The event also will include a panel on equity and race, with Kyana Cavaiani from the Seattle Office of Civil Rights; Nikkita Oliver from the University of Washington’s Law, Race and Justice clinic; Polly Davis from the King County Office of Alternative Dispute; Reverend Carl Livings from Seattle Central Community College; and Donald Felder, a  retired Seattle principal.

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0 Comments | More in News | Topics: race, Seattle Alliance of Black School Educators, Seattle Public Schools

February 18, 2014 at 5:00 AM

Into the deep end: Schools reporter morphs into mom

I’ve covered public education, off and on, for decades. But schools look very different when your own skin’s in the game. This was my thinking as I sat with 60 other parents planning to enroll our kids in yet-to-be-opened Fairmount Elementary come September.

Plenty gets said about the Seattle school district — that it’s segregated, unequal and lets too many children languish — so I’d prepared myself to leave the meeting suitably frustrated. But listening to Fairmount’s new principal, Julie Breidenbach, I was heartened.

Literacy will be her mantra. Music, her holy grail. And science-tech-math? Not so much.

“I look at this as my little public charter school,” Breidenbach said, demonstrating her acknowledged penchant for operating without much of a political filter. “We’ll be inclusive of all children, but we get to do some things differently.”

Difference Number One: A strong push-back against the technology flavor-du-jour.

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0 Comments | More in News | Topics: Fairmount Elementary, Seattle Public Schools

January 16, 2014 at 5:00 AM

Parent class grads will tackle academics, bullying, cultural awareness

As one way to increase parent participation, Seattle Public Schools offers classes aimed at nurturing parents’ leadership skills.

The classes were among a number of Puget Sound parent programs highlighted in a recent Education Lab story that focused on an exemplary program in Chicago.

Last week, 24 parents successfully completed the most recent session, a joint effort of the school district and the Seattle Council PTSA. In a ceremony at South Shore K-8 in southeast Seattle, the parents presented ideas they will now carry out in their schools.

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0 Comments | More in News | Topics: Family University, parent engagement, parent involvement

November 19, 2013 at 1:30 PM

Guest: Baltimore provides model for school-discipline reform

Andaiye Qaasim

Andaiye Qaasim

Students can’t learn if they aren’t in school. Yet, in Seattle, one in four black middle-school students is suspended each year. In March, racial disparities in student suspension and expulsion rates prompted the U.S. Department of Education to launch a civil rights investigation into Seattle Public Schools.

The League of Education Voters recently traveled with community and education leaders to Baltimore to learn about best practices in discipline. Since 2008, Baltimore City Public Schools decreased suspensions from one in five students per year to one in eight; a similar drop occurred in expulsions.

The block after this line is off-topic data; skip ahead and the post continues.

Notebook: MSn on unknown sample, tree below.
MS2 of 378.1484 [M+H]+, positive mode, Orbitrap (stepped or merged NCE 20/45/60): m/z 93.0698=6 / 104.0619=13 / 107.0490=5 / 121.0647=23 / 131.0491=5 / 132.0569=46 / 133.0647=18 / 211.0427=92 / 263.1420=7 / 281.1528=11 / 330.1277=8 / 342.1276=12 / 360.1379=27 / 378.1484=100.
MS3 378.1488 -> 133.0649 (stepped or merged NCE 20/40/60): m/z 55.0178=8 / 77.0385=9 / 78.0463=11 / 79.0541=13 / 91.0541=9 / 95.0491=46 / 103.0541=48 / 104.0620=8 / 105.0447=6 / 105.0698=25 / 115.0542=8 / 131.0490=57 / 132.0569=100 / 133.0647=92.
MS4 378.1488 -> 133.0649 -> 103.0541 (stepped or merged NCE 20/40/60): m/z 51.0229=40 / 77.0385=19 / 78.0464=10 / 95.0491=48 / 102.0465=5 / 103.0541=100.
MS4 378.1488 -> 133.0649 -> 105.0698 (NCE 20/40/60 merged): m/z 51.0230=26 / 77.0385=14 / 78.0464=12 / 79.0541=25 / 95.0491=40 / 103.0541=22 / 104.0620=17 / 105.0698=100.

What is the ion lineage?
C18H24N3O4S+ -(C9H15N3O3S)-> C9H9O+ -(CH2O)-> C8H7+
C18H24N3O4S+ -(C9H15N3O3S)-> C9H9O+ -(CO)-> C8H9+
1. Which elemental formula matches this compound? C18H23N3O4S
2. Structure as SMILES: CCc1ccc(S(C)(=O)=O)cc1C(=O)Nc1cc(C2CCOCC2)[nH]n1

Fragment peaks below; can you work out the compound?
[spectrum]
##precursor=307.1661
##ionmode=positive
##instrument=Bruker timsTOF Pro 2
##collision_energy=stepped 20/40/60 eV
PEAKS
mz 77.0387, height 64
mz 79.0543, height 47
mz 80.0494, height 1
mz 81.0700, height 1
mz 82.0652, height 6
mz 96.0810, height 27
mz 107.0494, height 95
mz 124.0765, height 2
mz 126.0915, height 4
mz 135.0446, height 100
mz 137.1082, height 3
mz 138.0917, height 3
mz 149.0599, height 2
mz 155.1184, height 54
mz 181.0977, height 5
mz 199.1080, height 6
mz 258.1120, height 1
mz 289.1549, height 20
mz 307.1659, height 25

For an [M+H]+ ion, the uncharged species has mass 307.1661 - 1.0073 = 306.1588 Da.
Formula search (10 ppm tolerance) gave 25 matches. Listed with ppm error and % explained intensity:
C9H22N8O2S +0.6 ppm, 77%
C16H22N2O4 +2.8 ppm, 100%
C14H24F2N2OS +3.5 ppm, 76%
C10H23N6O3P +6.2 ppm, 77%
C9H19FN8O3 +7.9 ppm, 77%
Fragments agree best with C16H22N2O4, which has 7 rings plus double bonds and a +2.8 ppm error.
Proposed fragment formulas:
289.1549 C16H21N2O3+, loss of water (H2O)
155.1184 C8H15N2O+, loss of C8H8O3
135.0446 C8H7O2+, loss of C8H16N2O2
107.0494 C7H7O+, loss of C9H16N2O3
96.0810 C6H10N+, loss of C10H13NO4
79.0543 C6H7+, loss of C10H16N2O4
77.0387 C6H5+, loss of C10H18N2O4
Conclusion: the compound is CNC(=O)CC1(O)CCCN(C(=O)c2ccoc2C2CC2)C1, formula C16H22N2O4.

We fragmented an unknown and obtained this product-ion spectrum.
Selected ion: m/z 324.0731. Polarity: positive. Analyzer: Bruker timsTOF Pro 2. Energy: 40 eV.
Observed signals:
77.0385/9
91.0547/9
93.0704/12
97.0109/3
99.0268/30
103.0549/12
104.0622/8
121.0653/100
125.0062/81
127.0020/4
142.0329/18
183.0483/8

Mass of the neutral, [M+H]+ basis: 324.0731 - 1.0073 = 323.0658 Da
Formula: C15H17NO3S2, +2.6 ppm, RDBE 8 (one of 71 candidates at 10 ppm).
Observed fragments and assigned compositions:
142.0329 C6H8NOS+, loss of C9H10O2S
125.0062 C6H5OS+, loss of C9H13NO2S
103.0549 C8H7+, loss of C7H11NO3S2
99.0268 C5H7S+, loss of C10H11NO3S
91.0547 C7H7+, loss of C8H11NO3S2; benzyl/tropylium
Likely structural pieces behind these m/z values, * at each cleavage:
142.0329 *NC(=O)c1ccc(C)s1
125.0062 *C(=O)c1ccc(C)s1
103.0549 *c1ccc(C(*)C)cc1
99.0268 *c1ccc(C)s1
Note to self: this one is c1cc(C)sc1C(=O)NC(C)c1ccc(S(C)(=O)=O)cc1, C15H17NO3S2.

Baltimore school administrators and education advocates were clear: the decrease was due to the importance of culture and policy; relationships and practice.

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0 Comments | More in Guest opinion | Topics: discipline, guest opinion, League of Education Voters

November 13, 2013 at 10:58 AM

New Teacher Residency Program Puts Seattle on the Map

Seattle’s public schools are in their first year of a new teacher residency program. Called the Seattle Teacher Residency, it’s one of 18 programs across the country belonging to the Urban Teacher Residency United network and is the focus of today’s front-page story by education reporter John Higgins.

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0 Comments | More in News | Topics: Seattle Public Schools, teacher residency, teacher training

November 1, 2013 at 2:07 PM

UW doctors: Seattle’s high schools should start later

Teenagers aren’t lazy, they just need more sleep. That’s part of the argument made by Joanna E. Wrede and Vishesh K. Kapur on Friday’s opinion page. In a guest editorial, the two University of Washington doctors assert that teenagers aren’t biologically programmed to be early risers. Public high schools in Seattle currently start as early as 7:50…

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0 Comments | More in Opinion, Poll | Topics: health, high school, Seattle Public Schools

November 1, 2013 at 6:00 AM

Not pre-med, how about pre-ed?

Jonathan Knapp

Jonathan Knapp (Photo by Erika Schultz / The Seattle Times)

Amid the furor over public school reform and education standards in this country, there is one area on which nearly everyone appears to agree: Teachers should be valued as professionals and trained that way, too.

Several well-informed sources say would-be teachers should be screened into highly-selective schools (a la medical students), and serve residencies similar to those of young doctors — sort of an in-service training model.

Seattle, it turns out, is way ahead of the curve. The district is in its first year of exactly such a program — the Seattle Teacher Residency — with 25 teachers-in-training employed at 5 elementary schools, where 25 senior educators act as their mentors.

Most unusual of all: The program has full buy-in from the teachers union, according to president Jonathan Knapp.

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0 Comments | More in News | Topics: Jonathan Knapp, Seattle Public Schools, Seattle Teacher Residency